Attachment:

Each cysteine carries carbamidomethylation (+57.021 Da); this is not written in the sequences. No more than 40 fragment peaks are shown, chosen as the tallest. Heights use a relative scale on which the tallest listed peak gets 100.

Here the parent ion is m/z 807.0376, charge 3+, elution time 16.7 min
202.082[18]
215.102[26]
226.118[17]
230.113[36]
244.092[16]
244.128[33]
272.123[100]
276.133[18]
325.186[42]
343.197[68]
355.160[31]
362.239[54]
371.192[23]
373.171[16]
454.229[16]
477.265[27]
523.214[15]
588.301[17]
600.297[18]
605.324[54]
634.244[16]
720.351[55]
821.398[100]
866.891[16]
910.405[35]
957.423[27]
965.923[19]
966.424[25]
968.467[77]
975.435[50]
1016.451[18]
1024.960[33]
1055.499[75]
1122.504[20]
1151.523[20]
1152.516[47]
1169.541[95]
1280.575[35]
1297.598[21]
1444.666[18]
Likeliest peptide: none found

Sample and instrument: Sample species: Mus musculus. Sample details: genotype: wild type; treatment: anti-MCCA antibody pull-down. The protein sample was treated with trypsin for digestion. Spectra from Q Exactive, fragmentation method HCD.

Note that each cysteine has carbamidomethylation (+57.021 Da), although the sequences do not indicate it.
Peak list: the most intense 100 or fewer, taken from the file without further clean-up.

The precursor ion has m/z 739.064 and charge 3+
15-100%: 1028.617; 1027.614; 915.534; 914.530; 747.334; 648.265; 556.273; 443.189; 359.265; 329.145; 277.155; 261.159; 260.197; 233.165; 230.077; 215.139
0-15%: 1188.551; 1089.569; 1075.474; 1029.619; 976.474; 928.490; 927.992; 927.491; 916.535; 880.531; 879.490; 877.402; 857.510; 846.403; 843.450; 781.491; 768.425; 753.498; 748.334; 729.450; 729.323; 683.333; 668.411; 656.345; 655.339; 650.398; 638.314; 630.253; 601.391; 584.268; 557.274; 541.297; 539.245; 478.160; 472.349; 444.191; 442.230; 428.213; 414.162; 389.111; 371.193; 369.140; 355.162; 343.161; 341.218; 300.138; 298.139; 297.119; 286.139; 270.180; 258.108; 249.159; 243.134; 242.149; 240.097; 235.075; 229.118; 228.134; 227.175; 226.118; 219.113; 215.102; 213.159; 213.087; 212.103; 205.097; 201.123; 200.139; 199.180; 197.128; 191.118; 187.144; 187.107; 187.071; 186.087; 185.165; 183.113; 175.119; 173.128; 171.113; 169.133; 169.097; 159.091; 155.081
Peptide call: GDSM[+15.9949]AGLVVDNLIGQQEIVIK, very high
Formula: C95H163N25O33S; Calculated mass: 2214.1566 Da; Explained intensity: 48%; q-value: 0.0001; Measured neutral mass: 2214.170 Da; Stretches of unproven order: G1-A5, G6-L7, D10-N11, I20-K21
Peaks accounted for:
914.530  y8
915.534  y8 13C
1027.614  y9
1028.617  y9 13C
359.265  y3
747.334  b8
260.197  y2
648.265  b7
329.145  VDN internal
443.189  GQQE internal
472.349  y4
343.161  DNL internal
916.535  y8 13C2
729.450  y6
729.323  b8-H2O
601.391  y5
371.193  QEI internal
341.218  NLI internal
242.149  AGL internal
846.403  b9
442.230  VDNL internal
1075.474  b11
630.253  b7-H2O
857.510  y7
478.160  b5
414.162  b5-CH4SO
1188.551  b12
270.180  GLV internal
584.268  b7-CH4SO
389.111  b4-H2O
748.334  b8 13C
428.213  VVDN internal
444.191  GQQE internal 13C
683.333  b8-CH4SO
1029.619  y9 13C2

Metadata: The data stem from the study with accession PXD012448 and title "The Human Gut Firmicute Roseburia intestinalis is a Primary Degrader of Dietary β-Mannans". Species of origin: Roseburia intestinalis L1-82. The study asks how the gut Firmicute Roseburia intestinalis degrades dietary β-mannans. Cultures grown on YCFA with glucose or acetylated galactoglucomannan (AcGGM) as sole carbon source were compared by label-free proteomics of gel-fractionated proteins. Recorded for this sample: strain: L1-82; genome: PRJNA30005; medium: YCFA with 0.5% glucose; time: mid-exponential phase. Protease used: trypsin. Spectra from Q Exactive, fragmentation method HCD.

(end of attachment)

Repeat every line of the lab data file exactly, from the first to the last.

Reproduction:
Each cysteine carries carbamidomethylation (+57.021 Da); this is not written in the sequences. No more than 40 fragment peaks are shown, chosen as the tallest. Heights use a relative scale on which the tallest listed peak gets 100.

Here the parent ion is m/z 807.0376, charge 3+, elution time 16.7 min
202.082[18]
215.102[26]
226.118[17]
230.113[36]
244.092[16]
244.128[33]
272.123[100]
276.133[18]
325.186[42]
343.197[68]
355.160[31]
362.239[54]
371.192[23]
373.171[16]
454.229[16]
477.265[27]
523.214[15]
588.301[17]
600.297[18]
605.324[54]
634.244[16]
720.351[55]
821.398[100]
866.891[16]
910.405[35]
957.423[27]
965.923[19]
966.424[25]
968.467[77]
975.435[50]
1016.451[18]
1024.960[33]
1055.499[75]
1122.504[20]
1151.523[20]
1152.516[47]
1169.541[95]
1280.575[35]
1297.598[21]
1444.666[18]
Likeliest peptide: none found

Sample and instrument: Sample species: Mus musculus. Sample details: genotype: wild type; treatment: anti-MCCA antibody pull-down. The protein sample was treated with trypsin for digestion. Spectra from Q Exactive, fragmentation method HCD.

Note that each cysteine has carbamidomethylation (+57.021 Da), although the sequences do not indicate it.
Peak list: the most intense 100 or fewer, taken from the file without further clean-up.

The precursor ion has m/z 739.064 and charge 3+
15-100%: 1028.617; 1027.614; 915.534; 914.530; 747.334; 648.265; 556.273; 443.189; 359.265; 329.145; 277.155; 261.159; 260.197; 233.165; 230.077; 215.139
0-15%: 1188.551; 1089.569; 1075.474; 1029.619; 976.474; 928.490; 927.992; 927.491; 916.535; 880.531; 879.490; 877.402; 857.510; 846.403; 843.450; 781.491; 768.425; 753.498; 748.334; 729.450; 729.323; 683.333; 668.411; 656.345; 655.339; 650.398; 638.314; 630.253; 601.391; 584.268; 557.274; 541.297; 539.245; 478.160; 472.349; 444.191; 442.230; 428.213; 414.162; 389.111; 371.193; 369.140; 355.162; 343.161; 341.218; 300.138; 298.139; 297.119; 286.139; 270.180; 258.108; 249.159; 243.134; 242.149; 240.097; 235.075; 229.118; 228.134; 227.175; 226.118; 219.113; 215.102; 213.159; 213.087; 212.103; 205.097; 201.123; 200.139; 199.180; 197.128; 191.118; 187.144; 187.107; 187.071; 186.087; 185.165; 183.113; 175.119; 173.128; 171.113; 169.133; 169.097; 159.091; 155.081
Peptide call: GDSM[+15.9949]AGLVVDNLIGQQEIVIK, very high
Formula: C95H163N25O33S; Calculated mass: 2214.1566 Da; Explained intensity: 48%; q-value: 0.0001; Measured neutral mass: 2214.170 Da; Stretches of unproven order: G1-A5, G6-L7, D10-N11, I20-K21
Peaks accounted for:
914.530  y8
915.534  y8 13C
1027.614  y9
1028.617  y9 13C
359.265  y3
747.334  b8
260.197  y2
648.265  b7
329.145  VDN internal
443.189  GQQE internal
472.349  y4
343.161  DNL internal
916.535  y8 13C2
729.450  y6
729.323  b8-H2O
601.391  y5
371.193  QEI internal
341.218  NLI internal
242.149  AGL internal
846.403  b9
442.230  VDNL internal
1075.474  b11
630.253  b7-H2O
857.510  y7
478.160  b5
414.162  b5-CH4SO
1188.551  b12
270.180  GLV internal
584.268  b7-CH4SO
389.111  b4-H2O
748.334  b8 13C
428.213  VVDN internal
444.191  GQQE internal 13C
683.333  b8-CH4SO
1029.619  y9 13C2

Metadata: The data stem from the study with accession PXD012448 and title "The Human Gut Firmicute Roseburia intestinalis is a Primary Degrader of Dietary β-Mannans". Species of origin: Roseburia intestinalis L1-82. The study asks how the gut Firmicute Roseburia intestinalis degrades dietary β-mannans. Cultures grown on YCFA with glucose or acetylated galactoglucomannan (AcGGM) as sole carbon source were compared by label-free proteomics of gel-fractionated proteins. Recorded for this sample: strain: L1-82; genome: PRJNA30005; medium: YCFA with 0.5% glucose; time: mid-exponential phase. Protease used: trypsin. Spectra from Q Exactive, fragmentation method HCD.